• Updating shower screen and mirror

  • Floor coverings and fresh coat of paint

The living/dining room

Other than the obvious kitchen and bathroom renovations, some people choose to update their living and/or dining rooms. On average, $10,000 to $15,000 is being spent on:

  • Removing load bearing walls (for an open plan space)

  • Upgrading lights and power points

  • New floors and fresh coat of paint

The bedroom

Most of us spend a lot of time in our bedrooms (because it’s where we sleep, of course) so it’s no surprise some renovators choose to spruce up their sleeping spaces. However, the budget to do so is much more modest (because there’s less involved in doing so). A bedroom reno costs anywhere from $2,000 to $5,000 according to Suncorp.

Some bedroom modifications include:

  • Storage space installation (such as a wardrobe)

  • Upgrading power points and lights

  • New floors and fresh coat of paint

Home extensions

For the average small, medium, and large house extension project, Suncorp Group also gave its pricing estimates.

Small house with small extension/internal refurbishment: $150k+

Medium house/post-war house: $250k - $350k

Large house with house lift, extension, built under: $500k+

What are your renovation loan options?

If you have an idea of how much you need to borrow, your next step would be to look into your renovation loan options. Particularly if you’re going to tackle a kitchen or bathroom (the most expensive renovation destinations), you’ll need quite a bit of money on hand to do it right.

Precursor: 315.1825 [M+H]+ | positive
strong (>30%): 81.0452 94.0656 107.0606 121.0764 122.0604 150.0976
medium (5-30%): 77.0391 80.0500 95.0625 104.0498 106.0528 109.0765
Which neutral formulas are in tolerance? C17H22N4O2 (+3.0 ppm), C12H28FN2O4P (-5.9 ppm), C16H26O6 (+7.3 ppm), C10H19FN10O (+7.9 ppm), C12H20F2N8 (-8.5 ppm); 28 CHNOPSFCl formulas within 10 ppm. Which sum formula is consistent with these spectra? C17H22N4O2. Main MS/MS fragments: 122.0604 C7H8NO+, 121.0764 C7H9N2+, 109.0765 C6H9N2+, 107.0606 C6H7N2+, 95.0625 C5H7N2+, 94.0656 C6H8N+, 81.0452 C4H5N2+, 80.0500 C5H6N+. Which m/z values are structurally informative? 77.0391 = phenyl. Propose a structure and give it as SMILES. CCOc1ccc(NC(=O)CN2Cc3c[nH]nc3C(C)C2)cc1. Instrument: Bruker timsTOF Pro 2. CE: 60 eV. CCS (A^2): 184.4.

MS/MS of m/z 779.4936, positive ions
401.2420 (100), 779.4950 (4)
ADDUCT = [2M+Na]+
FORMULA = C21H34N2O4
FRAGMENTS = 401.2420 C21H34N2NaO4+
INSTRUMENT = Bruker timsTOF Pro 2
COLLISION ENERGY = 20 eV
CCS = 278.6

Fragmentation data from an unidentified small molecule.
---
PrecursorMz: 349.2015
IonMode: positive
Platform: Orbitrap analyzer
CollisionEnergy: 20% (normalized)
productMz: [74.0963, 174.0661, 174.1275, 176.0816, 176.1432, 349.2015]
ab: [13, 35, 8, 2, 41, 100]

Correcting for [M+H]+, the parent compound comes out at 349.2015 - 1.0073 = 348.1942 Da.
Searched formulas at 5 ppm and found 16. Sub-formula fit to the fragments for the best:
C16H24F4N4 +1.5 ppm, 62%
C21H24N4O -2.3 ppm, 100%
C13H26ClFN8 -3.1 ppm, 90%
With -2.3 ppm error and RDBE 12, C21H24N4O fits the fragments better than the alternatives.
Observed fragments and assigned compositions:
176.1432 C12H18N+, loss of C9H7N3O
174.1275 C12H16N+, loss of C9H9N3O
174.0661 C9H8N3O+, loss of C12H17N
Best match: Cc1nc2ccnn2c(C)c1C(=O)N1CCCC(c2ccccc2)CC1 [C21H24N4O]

You have a few options when looking at finances: you could take out a personal loan, access home equity, get a construction loan, or even use your credit cards. There’s not really a right or wrong way to go about it - but you might want to look into a handful of options before making up your mind.

Tap into your equity

If you’ve owned your home for some time, tapping into your home’s equity could be an easy option. You’d need to do this by refinancing and accessing a chunk of the equity you’d built up to finance your home renovations. This can be a particularly good option if you’re intent on your renovation increasing your home’s value, as by doing this, your equity essentially goes back up. In short, you don’t need to ‘borrow’ as much.

Of course, the amount of equity you take from your mortgage needs to be paid off eventually, and you’ll have to start making higher repayments to account for the money you’ve borrowed back.

To illustrate with an example, if you took out $40,000 from your home’s equity to renovate but it increased your home’s value by $60,000 - you’ve essentially made $20,000.

Construction loan